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57 of 61 people found the following review helpful
3.0 out of 5 stars Do read it, but don't take it for the whole story, 7 Jun 2010
This review is from: Dunkirk: The Men They Left Behind (Hardcover)
This book aims to tell the normally forgotten story of those left behind. It's a story that should be told: there are many reasons that it generally hasn't been. One is the difficulty in finding people prepared to talk about it. I didn't know my own father and his cousin had been amongst those left behind to fight (which they did - ferociously, as is shown by the casualty figures on both sides) until an acquaintance mentioned it when I was a teenager. He didn't talk about it even once I did know. This was common.

This book is therefore unavoidably based on evidence from only a small proportion of those involved. That can't be helped, but it presents their experience as everyone's experience. To take an early example, it reads as though all prisoners were sent back through Trier. Many were - my father probably was - but there were also other routes, with people marched from Arras and the coast up through the Netherlands to towards the mouth of the Rhine to be transported by Rhine barge. Looking at the German records shows how many transit camps (Dulags) there were all along the Rhine and there were other routes to them between the extremes of the Rhine mouth and Trier.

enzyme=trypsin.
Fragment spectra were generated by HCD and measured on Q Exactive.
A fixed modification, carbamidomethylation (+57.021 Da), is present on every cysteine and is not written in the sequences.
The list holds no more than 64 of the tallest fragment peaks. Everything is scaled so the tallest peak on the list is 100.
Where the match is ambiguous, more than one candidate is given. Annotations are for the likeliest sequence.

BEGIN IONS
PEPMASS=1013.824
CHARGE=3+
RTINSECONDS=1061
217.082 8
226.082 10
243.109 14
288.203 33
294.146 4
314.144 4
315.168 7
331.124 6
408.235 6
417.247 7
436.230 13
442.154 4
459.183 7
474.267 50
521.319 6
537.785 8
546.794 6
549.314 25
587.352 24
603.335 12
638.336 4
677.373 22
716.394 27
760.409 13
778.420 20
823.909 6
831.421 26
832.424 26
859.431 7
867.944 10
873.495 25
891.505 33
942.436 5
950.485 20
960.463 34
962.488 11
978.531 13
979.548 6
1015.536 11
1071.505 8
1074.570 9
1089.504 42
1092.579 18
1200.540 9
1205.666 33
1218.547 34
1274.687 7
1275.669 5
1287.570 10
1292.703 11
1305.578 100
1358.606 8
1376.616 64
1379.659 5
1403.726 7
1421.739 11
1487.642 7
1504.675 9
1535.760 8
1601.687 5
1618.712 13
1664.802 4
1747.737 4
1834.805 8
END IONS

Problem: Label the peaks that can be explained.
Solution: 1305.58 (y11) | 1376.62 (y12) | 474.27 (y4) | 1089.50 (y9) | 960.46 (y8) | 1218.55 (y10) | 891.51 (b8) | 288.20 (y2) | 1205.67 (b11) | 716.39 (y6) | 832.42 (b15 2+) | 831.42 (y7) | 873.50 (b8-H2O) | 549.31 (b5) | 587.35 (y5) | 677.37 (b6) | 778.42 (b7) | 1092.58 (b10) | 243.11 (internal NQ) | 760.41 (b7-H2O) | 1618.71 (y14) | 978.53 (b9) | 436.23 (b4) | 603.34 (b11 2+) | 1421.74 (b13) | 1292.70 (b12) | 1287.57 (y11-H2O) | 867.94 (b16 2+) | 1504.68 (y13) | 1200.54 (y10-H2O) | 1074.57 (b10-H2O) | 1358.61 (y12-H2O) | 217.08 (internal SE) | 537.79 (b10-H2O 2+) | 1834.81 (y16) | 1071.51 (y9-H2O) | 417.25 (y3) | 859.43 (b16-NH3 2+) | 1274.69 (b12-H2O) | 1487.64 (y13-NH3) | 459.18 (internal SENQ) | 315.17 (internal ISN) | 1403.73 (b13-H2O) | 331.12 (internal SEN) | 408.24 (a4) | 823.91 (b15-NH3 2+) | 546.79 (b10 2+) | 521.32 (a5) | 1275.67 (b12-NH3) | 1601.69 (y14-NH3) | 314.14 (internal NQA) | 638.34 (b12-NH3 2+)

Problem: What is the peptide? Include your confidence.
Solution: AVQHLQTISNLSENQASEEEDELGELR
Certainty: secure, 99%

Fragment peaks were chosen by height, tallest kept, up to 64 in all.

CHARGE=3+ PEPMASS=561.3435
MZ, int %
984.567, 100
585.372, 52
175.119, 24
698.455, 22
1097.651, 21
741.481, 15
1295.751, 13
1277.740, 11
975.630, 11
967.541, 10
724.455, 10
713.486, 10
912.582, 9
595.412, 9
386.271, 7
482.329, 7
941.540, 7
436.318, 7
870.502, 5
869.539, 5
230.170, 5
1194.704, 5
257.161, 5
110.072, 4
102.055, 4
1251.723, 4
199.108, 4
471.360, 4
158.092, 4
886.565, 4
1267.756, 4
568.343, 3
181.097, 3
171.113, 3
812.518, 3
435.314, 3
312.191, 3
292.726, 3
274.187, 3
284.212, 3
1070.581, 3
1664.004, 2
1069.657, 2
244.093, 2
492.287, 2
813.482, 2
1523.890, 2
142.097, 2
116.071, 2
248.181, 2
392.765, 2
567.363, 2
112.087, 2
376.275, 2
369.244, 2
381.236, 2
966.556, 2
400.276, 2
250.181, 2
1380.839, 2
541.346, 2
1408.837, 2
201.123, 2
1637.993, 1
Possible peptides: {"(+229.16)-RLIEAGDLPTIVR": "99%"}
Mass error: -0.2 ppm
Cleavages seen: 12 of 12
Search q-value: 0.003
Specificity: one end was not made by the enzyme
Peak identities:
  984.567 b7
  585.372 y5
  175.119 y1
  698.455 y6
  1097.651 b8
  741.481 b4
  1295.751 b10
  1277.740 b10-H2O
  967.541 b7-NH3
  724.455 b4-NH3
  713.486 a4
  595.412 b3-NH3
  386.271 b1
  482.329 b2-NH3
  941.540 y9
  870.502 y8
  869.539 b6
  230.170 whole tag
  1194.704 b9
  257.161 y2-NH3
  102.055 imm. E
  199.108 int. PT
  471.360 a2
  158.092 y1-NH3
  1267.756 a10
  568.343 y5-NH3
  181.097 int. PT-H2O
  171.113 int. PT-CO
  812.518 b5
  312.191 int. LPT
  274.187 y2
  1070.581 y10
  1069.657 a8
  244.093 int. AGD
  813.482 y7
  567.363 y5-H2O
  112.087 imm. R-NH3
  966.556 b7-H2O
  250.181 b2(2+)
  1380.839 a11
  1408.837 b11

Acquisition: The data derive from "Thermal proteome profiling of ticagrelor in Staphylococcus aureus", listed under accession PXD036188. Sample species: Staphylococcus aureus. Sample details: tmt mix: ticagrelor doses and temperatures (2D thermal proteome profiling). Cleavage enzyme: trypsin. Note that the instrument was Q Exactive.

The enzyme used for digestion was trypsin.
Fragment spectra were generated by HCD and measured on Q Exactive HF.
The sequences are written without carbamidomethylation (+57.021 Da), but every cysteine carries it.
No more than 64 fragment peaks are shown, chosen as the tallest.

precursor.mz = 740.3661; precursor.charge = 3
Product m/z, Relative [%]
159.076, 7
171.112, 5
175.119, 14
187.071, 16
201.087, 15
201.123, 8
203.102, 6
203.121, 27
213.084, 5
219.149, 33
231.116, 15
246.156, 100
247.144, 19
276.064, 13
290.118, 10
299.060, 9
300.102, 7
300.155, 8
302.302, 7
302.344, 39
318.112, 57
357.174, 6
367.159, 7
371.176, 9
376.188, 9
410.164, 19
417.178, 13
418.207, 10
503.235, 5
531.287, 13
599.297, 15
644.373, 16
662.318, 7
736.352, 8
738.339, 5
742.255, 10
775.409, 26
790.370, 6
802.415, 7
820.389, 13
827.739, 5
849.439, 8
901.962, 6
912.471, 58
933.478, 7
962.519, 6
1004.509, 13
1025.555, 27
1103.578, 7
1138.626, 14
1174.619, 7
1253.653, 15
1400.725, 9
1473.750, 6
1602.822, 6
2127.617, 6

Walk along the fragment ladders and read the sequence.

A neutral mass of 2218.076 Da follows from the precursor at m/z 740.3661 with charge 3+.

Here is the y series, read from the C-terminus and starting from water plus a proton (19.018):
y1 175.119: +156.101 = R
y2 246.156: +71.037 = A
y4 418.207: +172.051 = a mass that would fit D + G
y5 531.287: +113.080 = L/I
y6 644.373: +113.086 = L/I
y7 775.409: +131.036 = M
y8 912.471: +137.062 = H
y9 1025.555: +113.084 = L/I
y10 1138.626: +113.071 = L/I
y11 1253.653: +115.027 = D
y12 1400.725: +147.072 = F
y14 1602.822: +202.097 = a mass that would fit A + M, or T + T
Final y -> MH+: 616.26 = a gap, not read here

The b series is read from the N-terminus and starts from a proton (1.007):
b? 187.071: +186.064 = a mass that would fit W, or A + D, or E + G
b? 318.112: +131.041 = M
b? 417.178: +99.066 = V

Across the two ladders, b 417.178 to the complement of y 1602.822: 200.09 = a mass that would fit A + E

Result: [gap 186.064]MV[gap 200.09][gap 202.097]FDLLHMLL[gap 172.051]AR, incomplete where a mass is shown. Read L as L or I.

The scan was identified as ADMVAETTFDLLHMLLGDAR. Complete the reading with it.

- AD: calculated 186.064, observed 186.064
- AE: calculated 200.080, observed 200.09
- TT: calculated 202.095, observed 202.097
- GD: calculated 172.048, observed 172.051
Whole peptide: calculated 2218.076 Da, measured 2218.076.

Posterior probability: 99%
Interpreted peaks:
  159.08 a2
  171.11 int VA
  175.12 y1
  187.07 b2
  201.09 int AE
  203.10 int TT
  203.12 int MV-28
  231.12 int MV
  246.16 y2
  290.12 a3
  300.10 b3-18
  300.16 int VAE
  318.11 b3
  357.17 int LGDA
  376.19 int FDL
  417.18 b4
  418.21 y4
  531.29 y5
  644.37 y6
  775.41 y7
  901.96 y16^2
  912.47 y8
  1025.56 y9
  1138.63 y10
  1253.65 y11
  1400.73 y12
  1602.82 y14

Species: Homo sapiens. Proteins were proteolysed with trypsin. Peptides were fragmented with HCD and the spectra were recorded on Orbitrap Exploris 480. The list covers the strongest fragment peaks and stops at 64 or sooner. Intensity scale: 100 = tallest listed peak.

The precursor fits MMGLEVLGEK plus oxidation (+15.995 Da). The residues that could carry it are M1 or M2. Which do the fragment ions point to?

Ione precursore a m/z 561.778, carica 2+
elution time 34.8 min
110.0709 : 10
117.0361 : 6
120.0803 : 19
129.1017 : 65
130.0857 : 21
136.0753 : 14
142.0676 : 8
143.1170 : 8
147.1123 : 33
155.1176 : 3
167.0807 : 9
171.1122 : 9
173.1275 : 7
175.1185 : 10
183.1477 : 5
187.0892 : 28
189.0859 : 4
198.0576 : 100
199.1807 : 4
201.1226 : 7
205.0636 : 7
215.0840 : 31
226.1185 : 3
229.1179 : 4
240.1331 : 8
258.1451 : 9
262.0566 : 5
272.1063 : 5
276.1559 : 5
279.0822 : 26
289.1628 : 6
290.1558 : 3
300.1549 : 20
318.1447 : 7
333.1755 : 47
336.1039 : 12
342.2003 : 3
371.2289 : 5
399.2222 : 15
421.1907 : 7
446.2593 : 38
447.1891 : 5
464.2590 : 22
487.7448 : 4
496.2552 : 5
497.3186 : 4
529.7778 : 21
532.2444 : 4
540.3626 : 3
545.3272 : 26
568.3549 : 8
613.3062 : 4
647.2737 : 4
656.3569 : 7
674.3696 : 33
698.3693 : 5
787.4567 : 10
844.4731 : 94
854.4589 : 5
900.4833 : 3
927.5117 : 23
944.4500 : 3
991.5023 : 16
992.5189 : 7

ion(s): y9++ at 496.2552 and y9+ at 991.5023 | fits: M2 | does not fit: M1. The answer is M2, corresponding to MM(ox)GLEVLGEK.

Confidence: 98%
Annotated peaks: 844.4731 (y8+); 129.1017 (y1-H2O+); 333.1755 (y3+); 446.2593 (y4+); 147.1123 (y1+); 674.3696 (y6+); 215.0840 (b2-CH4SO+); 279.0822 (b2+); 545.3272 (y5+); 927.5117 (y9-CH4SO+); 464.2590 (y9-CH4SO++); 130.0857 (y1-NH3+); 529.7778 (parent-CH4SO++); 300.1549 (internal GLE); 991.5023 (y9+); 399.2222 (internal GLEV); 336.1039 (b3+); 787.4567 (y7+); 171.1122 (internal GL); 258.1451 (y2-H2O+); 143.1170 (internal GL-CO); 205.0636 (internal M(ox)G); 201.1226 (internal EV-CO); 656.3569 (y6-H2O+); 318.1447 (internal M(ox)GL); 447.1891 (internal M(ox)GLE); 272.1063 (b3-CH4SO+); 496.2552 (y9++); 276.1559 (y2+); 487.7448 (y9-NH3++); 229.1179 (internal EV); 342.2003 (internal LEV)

There are further examples, and as other reviewers have said, there are also errors of simple fact and typesetting.

So in short: I'm glad the book was written; I recommend reading it; but don't take it as the universal story of all those left behind, and watch out for mistakes.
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Showing 1-1 of 1 posts in this discussion
Initial post: 7 Jun 2010 16:55:04 BDT
Celtic Ghirl says:
Did we read the same book? I ask because you claim the author makes out all prisoners went through Trier and that he missed out those who travelled by barge. Have another look: The author covers Trier between pages 300 and 304. Between 304 and 310 he covers the POWs who travelled by barge. At no time does it read - as you claim - "as though all prisoners were sent back through Trier".
I don't think the author has claimed it to be the "universal story of all those left behind" but one thing is certain: this is the only book I know of that has even attempted to tell this story.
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